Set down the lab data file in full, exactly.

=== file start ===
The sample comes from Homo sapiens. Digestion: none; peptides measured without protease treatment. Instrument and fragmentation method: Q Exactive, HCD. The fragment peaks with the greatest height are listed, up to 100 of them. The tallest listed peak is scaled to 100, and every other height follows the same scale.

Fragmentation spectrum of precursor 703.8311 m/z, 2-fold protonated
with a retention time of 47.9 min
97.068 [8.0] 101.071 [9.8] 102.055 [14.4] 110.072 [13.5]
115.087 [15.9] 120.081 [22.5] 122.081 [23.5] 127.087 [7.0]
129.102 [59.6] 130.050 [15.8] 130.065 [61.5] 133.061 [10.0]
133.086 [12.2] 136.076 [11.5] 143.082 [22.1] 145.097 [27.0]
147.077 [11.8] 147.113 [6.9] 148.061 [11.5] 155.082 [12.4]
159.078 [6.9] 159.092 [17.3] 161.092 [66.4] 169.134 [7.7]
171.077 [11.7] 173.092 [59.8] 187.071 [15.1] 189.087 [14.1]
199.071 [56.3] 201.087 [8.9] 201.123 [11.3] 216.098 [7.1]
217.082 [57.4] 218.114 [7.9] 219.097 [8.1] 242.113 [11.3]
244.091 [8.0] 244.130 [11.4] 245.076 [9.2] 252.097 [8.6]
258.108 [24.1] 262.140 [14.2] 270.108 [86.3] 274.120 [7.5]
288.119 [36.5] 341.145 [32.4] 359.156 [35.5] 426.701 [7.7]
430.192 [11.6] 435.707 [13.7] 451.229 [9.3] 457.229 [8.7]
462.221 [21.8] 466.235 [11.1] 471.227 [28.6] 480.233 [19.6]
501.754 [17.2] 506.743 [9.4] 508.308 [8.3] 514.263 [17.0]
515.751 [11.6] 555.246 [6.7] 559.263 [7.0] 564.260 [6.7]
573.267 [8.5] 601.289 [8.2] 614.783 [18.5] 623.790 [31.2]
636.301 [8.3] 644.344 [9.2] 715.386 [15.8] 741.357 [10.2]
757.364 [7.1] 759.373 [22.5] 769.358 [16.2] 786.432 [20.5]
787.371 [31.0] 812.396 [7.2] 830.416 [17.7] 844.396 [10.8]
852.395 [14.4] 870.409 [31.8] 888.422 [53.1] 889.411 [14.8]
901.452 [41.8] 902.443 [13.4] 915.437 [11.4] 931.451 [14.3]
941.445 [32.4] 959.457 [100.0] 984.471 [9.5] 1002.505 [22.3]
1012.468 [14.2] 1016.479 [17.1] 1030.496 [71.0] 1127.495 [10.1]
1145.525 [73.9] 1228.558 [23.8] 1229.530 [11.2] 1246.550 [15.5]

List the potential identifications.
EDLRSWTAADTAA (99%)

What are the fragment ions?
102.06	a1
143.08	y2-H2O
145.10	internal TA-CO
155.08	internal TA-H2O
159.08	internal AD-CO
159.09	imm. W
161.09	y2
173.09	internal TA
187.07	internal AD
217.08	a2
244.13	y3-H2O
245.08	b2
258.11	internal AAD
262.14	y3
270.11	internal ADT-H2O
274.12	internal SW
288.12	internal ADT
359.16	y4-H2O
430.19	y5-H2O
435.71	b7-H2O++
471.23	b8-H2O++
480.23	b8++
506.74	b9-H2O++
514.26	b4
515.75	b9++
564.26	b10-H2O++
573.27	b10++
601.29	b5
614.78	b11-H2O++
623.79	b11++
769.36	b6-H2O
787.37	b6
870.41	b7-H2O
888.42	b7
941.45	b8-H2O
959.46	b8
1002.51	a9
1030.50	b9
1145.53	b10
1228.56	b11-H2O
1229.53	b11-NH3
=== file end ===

The sample comes from Homo sapiens. Digestion: none; peptides measured without protease treatment. Instrument and fragmentation method: Q Exactive, HCD. The fragment peaks with the greatest height are listed, up to 100 of them. The tallest listed peak is scaled to 100, and every other height follows the same scale.

Fragmentation spectrum of precursor 703.8311 m/z, 2-fold protonated
with a retention time of 47.9 min
97.068 [8.0] 101.071 [9.8] 102.055 [14.4] 110.072 [13.5]
115.087 [15.9] 120.081 [22.5] 122.081 [23.5] 127.087 [7.0]
129.102 [59.6] 130.050 [15.8] 130.065 [61.5] 133.061 [10.0]
133.086 [12.2] 136.076 [11.5] 143.082 [22.1] 145.097 [27.0]
147.077 [11.8] 147.113 [6.9] 148.061 [11.5] 155.082 [12.4]
159.078 [6.9] 159.092 [17.3] 161.092 [66.4] 169.134 [7.7]
171.077 [11.7] 173.092 [59.8] 187.071 [15.1] 189.087 [14.1]
199.071 [56.3] 201.087 [8.9] 201.123 [11.3] 216.098 [7.1]
217.082 [57.4] 218.114 [7.9] 219.097 [8.1] 242.113 [11.3]
244.091 [8.0] 244.130 [11.4] 245.076 [9.2] 252.097 [8.6]
258.108 [24.1] 262.140 [14.2] 270.108 [86.3] 274.120 [7.5]
288.119 [36.5] 341.145 [32.4] 359.156 [35.5] 426.701 [7.7]
430.192 [11.6] 435.707 [13.7] 451.229 [9.3] 457.229 [8.7]
462.221 [21.8] 466.235 [11.1] 471.227 [28.6] 480.233 [19.6]
501.754 [17.2] 506.743 [9.4] 508.308 [8.3] 514.263 [17.0]
515.751 [11.6] 555.246 [6.7] 559.263 [7.0] 564.260 [6.7]
573.267 [8.5] 601.289 [8.2] 614.783 [18.5] 623.790 [31.2]
636.301 [8.3] 644.344 [9.2] 715.386 [15.8] 741.357 [10.2]
757.364 [7.1] 759.373 [22.5] 769.358 [16.2] 786.432 [20.5]
787.371 [31.0] 812.396 [7.2] 830.416 [17.7] 844.396 [10.8]
852.395 [14.4] 870.409 [31.8] 888.422 [53.1] 889.411 [14.8]
901.452 [41.8] 902.443 [13.4] 915.437 [11.4] 931.451 [14.3]
941.445 [32.4] 959.457 [100.0] 984.471 [9.5] 1002.505 [22.3]
1012.468 [14.2] 1016.479 [17.1] 1030.496 [71.0] 1127.495 [10.1]
1145.525 [73.9] 1228.558 [23.8] 1229.530 [11.2] 1246.550 [15.5]

List the potential identifications.
EDLRSWTAADTAA (99%)

What are the fragment ions?
102.06	a1
143.08	y2-H2O
145.10	internal TA-CO
155.08	internal TA-H2O
159.08	internal AD-CO
159.09	imm. W
161.09	y2
173.09	internal TA
187.07	internal AD
217.08	a2
244.13	y3-H2O
245.08	b2
258.11	internal AAD
262.14	y3
270.11	internal ADT-H2O
274.12	internal SW
288.12	internal ADT
359.16	y4-H2O
430.19	y5-H2O
435.71	b7-H2O++
471.23	b8-H2O++
480.23	b8++
506.74	b9-H2O++
514.26	b4
515.75	b9++
564.26	b10-H2O++
573.27	b10++
601.29	b5
614.78	b11-H2O++
623.79	b11++
769.36	b6-H2O
787.37	b6
870.41	b7-H2O
888.42	b7
941.45	b8-H2O
959.46	b8
1002.51	a9
1030.50	b9
1145.53	b10
1228.56	b11-H2O
1229.53	b11-NH3